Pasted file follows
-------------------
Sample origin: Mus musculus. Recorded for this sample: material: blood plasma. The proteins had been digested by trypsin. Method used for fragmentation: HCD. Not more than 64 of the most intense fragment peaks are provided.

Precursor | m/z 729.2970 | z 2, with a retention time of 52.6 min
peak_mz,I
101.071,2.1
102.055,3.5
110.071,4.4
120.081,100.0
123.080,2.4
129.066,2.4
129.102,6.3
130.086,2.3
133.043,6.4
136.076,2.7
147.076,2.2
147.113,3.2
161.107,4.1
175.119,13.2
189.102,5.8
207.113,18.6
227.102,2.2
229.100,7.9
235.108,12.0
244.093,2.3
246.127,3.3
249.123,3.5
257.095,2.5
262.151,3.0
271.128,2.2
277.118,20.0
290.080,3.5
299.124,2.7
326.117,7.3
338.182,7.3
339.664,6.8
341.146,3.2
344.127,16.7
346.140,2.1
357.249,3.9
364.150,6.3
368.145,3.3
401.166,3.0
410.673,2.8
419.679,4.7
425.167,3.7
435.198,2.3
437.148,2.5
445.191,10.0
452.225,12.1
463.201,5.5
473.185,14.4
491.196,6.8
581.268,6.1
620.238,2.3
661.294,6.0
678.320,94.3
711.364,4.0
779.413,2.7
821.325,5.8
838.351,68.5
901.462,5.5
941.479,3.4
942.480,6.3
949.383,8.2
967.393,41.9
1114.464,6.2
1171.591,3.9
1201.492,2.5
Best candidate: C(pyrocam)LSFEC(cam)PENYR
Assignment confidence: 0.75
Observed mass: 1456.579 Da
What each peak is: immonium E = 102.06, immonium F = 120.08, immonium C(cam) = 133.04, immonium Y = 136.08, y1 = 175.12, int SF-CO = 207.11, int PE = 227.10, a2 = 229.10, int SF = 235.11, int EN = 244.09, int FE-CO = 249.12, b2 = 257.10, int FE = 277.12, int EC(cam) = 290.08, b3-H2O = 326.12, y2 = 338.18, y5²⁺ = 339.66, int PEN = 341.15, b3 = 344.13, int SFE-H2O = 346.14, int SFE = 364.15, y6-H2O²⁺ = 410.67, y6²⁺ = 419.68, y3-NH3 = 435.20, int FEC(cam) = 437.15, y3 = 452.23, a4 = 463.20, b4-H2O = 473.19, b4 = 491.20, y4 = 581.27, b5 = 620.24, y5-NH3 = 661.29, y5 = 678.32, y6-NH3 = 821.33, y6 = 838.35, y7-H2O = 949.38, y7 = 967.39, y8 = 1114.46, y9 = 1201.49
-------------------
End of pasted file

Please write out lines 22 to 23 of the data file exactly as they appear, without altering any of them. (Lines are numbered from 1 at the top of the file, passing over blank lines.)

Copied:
235.108,12.0
244.093,2.3